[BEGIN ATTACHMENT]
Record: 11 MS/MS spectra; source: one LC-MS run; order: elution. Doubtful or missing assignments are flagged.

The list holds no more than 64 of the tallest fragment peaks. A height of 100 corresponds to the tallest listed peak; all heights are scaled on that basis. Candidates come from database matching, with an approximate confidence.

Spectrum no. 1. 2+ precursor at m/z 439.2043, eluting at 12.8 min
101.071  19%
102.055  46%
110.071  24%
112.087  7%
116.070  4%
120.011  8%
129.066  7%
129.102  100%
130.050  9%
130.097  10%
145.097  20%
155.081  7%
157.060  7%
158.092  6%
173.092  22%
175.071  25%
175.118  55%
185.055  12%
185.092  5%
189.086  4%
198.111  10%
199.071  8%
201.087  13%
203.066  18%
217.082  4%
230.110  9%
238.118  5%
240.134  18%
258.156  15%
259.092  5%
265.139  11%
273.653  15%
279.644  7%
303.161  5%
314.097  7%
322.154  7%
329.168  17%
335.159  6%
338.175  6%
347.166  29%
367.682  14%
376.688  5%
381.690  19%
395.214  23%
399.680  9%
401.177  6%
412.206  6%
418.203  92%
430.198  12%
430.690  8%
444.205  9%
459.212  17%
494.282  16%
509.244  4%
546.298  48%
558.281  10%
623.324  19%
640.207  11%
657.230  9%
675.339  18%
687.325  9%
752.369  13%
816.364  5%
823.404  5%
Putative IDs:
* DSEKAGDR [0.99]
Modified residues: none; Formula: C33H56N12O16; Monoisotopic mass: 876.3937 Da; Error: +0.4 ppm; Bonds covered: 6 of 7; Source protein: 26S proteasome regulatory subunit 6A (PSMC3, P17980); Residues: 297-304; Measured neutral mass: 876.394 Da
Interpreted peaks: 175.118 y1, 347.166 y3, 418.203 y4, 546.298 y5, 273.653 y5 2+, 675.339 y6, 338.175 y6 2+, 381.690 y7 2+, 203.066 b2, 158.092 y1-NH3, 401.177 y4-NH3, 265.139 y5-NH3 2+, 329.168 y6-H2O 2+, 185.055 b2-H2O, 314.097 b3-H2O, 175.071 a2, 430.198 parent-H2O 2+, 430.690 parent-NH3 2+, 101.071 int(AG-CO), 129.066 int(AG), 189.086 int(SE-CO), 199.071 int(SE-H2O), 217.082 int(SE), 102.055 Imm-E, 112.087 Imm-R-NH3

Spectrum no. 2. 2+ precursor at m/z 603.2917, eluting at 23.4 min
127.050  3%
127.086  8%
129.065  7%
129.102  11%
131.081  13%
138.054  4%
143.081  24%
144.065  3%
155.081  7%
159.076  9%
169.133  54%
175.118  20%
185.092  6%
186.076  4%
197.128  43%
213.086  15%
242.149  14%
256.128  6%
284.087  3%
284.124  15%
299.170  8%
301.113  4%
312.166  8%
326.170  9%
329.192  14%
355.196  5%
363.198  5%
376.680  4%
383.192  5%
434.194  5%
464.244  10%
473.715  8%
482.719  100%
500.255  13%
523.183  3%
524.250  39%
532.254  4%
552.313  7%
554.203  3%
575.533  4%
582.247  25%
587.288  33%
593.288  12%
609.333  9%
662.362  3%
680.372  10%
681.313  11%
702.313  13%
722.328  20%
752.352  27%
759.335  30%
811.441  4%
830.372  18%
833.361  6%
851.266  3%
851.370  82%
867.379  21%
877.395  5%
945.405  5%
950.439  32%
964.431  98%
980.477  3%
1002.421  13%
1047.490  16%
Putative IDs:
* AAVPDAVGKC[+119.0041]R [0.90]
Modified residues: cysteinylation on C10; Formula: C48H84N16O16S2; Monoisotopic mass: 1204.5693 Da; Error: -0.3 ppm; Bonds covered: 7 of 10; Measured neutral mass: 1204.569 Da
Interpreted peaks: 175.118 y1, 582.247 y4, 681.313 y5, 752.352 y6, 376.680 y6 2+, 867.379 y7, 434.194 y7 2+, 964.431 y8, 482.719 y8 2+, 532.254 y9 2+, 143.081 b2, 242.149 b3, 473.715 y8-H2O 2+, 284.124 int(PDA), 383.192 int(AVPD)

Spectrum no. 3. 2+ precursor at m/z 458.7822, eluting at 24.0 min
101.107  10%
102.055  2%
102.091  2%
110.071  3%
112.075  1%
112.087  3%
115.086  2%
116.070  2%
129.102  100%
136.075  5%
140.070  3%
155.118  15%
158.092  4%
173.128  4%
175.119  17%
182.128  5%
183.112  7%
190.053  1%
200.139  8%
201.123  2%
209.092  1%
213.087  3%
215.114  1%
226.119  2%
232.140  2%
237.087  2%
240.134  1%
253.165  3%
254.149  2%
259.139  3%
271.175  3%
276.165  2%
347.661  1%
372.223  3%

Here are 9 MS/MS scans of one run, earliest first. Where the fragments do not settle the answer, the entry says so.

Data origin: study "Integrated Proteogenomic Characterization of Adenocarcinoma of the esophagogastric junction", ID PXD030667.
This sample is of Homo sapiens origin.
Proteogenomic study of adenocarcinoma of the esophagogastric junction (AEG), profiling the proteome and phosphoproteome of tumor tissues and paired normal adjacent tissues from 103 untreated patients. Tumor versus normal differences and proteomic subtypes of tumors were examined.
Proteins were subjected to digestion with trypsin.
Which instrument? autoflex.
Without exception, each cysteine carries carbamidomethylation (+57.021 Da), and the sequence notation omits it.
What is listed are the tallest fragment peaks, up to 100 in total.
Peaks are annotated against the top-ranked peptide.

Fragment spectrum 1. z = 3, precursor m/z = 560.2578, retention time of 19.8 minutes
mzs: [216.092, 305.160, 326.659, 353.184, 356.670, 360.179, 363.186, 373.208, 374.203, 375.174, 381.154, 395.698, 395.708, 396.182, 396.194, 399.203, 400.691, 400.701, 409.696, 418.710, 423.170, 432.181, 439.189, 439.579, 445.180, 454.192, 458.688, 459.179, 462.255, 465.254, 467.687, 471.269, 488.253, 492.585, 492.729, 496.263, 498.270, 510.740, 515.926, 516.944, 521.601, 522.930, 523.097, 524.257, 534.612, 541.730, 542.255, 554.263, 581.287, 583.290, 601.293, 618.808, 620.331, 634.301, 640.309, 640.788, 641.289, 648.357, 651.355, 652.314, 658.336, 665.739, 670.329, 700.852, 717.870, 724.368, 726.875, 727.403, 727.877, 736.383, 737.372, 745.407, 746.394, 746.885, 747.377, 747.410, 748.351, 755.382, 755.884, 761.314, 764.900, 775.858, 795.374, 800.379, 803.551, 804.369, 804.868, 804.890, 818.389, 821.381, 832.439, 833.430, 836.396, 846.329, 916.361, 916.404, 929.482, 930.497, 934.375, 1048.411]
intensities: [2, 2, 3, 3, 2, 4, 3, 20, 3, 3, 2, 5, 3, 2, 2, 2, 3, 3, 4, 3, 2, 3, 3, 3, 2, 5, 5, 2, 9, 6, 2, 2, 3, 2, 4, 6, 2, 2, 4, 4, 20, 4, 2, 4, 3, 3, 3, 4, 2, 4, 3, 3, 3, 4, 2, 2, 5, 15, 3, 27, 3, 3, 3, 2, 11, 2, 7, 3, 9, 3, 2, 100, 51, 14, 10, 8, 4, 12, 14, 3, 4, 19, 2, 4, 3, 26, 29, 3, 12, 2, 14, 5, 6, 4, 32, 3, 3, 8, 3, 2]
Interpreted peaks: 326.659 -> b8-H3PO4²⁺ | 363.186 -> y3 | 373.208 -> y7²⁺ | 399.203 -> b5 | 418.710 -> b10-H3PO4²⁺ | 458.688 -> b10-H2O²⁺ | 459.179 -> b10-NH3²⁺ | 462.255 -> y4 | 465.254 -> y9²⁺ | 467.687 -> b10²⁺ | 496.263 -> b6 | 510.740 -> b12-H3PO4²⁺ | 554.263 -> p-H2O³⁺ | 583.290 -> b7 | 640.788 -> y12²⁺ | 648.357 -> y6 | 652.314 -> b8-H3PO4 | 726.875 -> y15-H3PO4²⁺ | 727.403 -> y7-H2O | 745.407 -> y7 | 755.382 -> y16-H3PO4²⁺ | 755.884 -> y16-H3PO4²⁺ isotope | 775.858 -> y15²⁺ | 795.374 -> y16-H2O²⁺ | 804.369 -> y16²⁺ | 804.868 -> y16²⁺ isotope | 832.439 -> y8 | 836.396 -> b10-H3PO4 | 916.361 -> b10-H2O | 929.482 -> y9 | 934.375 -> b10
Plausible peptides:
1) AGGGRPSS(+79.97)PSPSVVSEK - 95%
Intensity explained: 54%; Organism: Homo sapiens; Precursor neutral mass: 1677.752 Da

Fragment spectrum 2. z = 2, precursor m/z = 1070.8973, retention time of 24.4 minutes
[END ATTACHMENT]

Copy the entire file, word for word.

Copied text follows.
Record: 11 MS/MS spectra; source: one LC-MS run; order: elution. Doubtful or missing assignments are flagged.

The list holds no more than 64 of the tallest fragment peaks. A height of 100 corresponds to the tallest listed peak; all heights are scaled on that basis. Candidates come from database matching, with an approximate confidence.

Spectrum no. 1. 2+ precursor at m/z 439.2043, eluting at 12.8 min
101.071  19%
102.055  46%
110.071  24%
112.087  7%
116.070  4%
120.011  8%
129.066  7%
129.102  100%
130.050  9%
130.097  10%
145.097  20%
155.081  7%
157.060  7%
158.092  6%
173.092  22%
175.071  25%
175.118  55%
185.055  12%
185.092  5%
189.086  4%
198.111  10%
199.071  8%
201.087  13%
203.066  18%
217.082  4%
230.110  9%
238.118  5%
240.134  18%
258.156  15%
259.092  5%
265.139  11%
273.653  15%
279.644  7%
303.161  5%
314.097  7%
322.154  7%
329.168  17%
335.159  6%
338.175  6%
347.166  29%
367.682  14%
376.688  5%
381.690  19%
395.214  23%
399.680  9%
401.177  6%
412.206  6%
418.203  92%
430.198  12%
430.690  8%
444.205  9%
459.212  17%
494.282  16%
509.244  4%
546.298  48%
558.281  10%
623.324  19%
640.207  11%
657.230  9%
675.339  18%
687.325  9%
752.369  13%
816.364  5%
823.404  5%
Putative IDs:
* DSEKAGDR [0.99]
Modified residues: none; Formula: C33H56N12O16; Monoisotopic mass: 876.3937 Da; Error: +0.4 ppm; Bonds covered: 6 of 7; Source protein: 26S proteasome regulatory subunit 6A (PSMC3, P17980); Residues: 297-304; Measured neutral mass: 876.394 Da
Interpreted peaks: 175.118 y1, 347.166 y3, 418.203 y4, 546.298 y5, 273.653 y5 2+, 675.339 y6, 338.175 y6 2+, 381.690 y7 2+, 203.066 b2, 158.092 y1-NH3, 401.177 y4-NH3, 265.139 y5-NH3 2+, 329.168 y6-H2O 2+, 185.055 b2-H2O, 314.097 b3-H2O, 175.071 a2, 430.198 parent-H2O 2+, 430.690 parent-NH3 2+, 101.071 int(AG-CO), 129.066 int(AG), 189.086 int(SE-CO), 199.071 int(SE-H2O), 217.082 int(SE), 102.055 Imm-E, 112.087 Imm-R-NH3

Spectrum no. 2. 2+ precursor at m/z 603.2917, eluting at 23.4 min
127.050  3%
127.086  8%
129.065  7%
129.102  11%
131.081  13%
138.054  4%
143.081  24%
144.065  3%
155.081  7%
159.076  9%
169.133  54%
175.118  20%
185.092  6%
186.076  4%
197.128  43%
213.086  15%
242.149  14%
256.128  6%
284.087  3%
284.124  15%
299.170  8%
301.113  4%
312.166  8%
326.170  9%
329.192  14%
355.196  5%
363.198  5%
376.680  4%
383.192  5%
434.194  5%
464.244  10%
473.715  8%
482.719  100%
500.255  13%
523.183  3%
524.250  39%
532.254  4%
552.313  7%
554.203  3%
575.533  4%
582.247  25%
587.288  33%
593.288  12%
609.333  9%
662.362  3%
680.372  10%
681.313  11%
702.313  13%
722.328  20%
752.352  27%
759.335  30%
811.441  4%
830.372  18%
833.361  6%
851.266  3%
851.370  82%
867.379  21%
877.395  5%
945.405  5%
950.439  32%
964.431  98%
980.477  3%
1002.421  13%
1047.490  16%
Putative IDs:
* AAVPDAVGKC[+119.0041]R [0.90]
Modified residues: cysteinylation on C10; Formula: C48H84N16O16S2; Monoisotopic mass: 1204.5693 Da; Error: -0.3 ppm; Bonds covered: 7 of 10; Measured neutral mass: 1204.569 Da
Interpreted peaks: 175.118 y1, 582.247 y4, 681.313 y5, 752.352 y6, 376.680 y6 2+, 867.379 y7, 434.194 y7 2+, 964.431 y8, 482.719 y8 2+, 532.254 y9 2+, 143.081 b2, 242.149 b3, 473.715 y8-H2O 2+, 284.124 int(PDA), 383.192 int(AVPD)

Spectrum no. 3. 2+ precursor at m/z 458.7822, eluting at 24.0 min
101.107  10%
102.055  2%
102.091  2%
110.071  3%
112.075  1%
112.087  3%
115.086  2%
116.070  2%
129.102  100%
136.075  5%
140.070  3%
155.118  15%
158.092  4%
173.128  4%
175.119  17%
182.128  5%
183.112  7%
190.053  1%
200.139  8%
201.123  2%
209.092  1%
213.087  3%
215.114  1%
226.119  2%
232.140  2%
237.087  2%
240.134  1%
253.165  3%
254.149  2%
259.139  3%
271.175  3%
276.165  2%
347.661  1%
372.223  3%

Here are 9 MS/MS scans of one run, earliest first. Where the fragments do not settle the answer, the entry says so.

Data origin: study "Integrated Proteogenomic Characterization of Adenocarcinoma of the esophagogastric junction", ID PXD030667.
This sample is of Homo sapiens origin.
Proteogenomic study of adenocarcinoma of the esophagogastric junction (AEG), profiling the proteome and phosphoproteome of tumor tissues and paired normal adjacent tissues from 103 untreated patients. Tumor versus normal differences and proteomic subtypes of tumors were examined.
Proteins were subjected to digestion with trypsin.
Which instrument? autoflex.
Without exception, each cysteine carries carbamidomethylation (+57.021 Da), and the sequence notation omits it.
What is listed are the tallest fragment peaks, up to 100 in total.
Peaks are annotated against the top-ranked peptide.

Fragment spectrum 1. z = 3, precursor m/z = 560.2578, retention time of 19.8 minutes
mzs: [216.092, 305.160, 326.659, 353.184, 356.670, 360.179, 363.186, 373.208, 374.203, 375.174, 381.154, 395.698, 395.708, 396.182, 396.194, 399.203, 400.691, 400.701, 409.696, 418.710, 423.170, 432.181, 439.189, 439.579, 445.180, 454.192, 458.688, 459.179, 462.255, 465.254, 467.687, 471.269, 488.253, 492.585, 492.729, 496.263, 498.270, 510.740, 515.926, 516.944, 521.601, 522.930, 523.097, 524.257, 534.612, 541.730, 542.255, 554.263, 581.287, 583.290, 601.293, 618.808, 620.331, 634.301, 640.309, 640.788, 641.289, 648.357, 651.355, 652.314, 658.336, 665.739, 670.329, 700.852, 717.870, 724.368, 726.875, 727.403, 727.877, 736.383, 737.372, 745.407, 746.394, 746.885, 747.377, 747.410, 748.351, 755.382, 755.884, 761.314, 764.900, 775.858, 795.374, 800.379, 803.551, 804.369, 804.868, 804.890, 818.389, 821.381, 832.439, 833.430, 836.396, 846.329, 916.361, 916.404, 929.482, 930.497, 934.375, 1048.411]
intensities: [2, 2, 3, 3, 2, 4, 3, 20, 3, 3, 2, 5, 3, 2, 2, 2, 3, 3, 4, 3, 2, 3, 3, 3, 2, 5, 5, 2, 9, 6, 2, 2, 3, 2, 4, 6, 2, 2, 4, 4, 20, 4, 2, 4, 3, 3, 3, 4, 2, 4, 3, 3, 3, 4, 2, 2, 5, 15, 3, 27, 3, 3, 3, 2, 11, 2, 7, 3, 9, 3, 2, 100, 51, 14, 10, 8, 4, 12, 14, 3, 4, 19, 2, 4, 3, 26, 29, 3, 12, 2, 14, 5, 6, 4, 32, 3, 3, 8, 3, 2]
Interpreted peaks: 326.659 -> b8-H3PO4²⁺ | 363.186 -> y3 | 373.208 -> y7²⁺ | 399.203 -> b5 | 418.710 -> b10-H3PO4²⁺ | 458.688 -> b10-H2O²⁺ | 459.179 -> b10-NH3²⁺ | 462.255 -> y4 | 465.254 -> y9²⁺ | 467.687 -> b10²⁺ | 496.263 -> b6 | 510.740 -> b12-H3PO4²⁺ | 554.263 -> p-H2O³⁺ | 583.290 -> b7 | 640.788 -> y12²⁺ | 648.357 -> y6 | 652.314 -> b8-H3PO4 | 726.875 -> y15-H3PO4²⁺ | 727.403 -> y7-H2O | 745.407 -> y7 | 755.382 -> y16-H3PO4²⁺ | 755.884 -> y16-H3PO4²⁺ isotope | 775.858 -> y15²⁺ | 795.374 -> y16-H2O²⁺ | 804.369 -> y16²⁺ | 804.868 -> y16²⁺ isotope | 832.439 -> y8 | 836.396 -> b10-H3PO4 | 916.361 -> b10-H2O | 929.482 -> y9 | 934.375 -> b10
Plausible peptides:
1) AGGGRPSS(+79.97)PSPSVVSEK - 95%
Intensity explained: 54%; Organism: Homo sapiens; Precursor neutral mass: 1677.752 Da

Fragment spectrum 2. z = 2, precursor m/z = 1070.8973, retention time of 24.4 minutes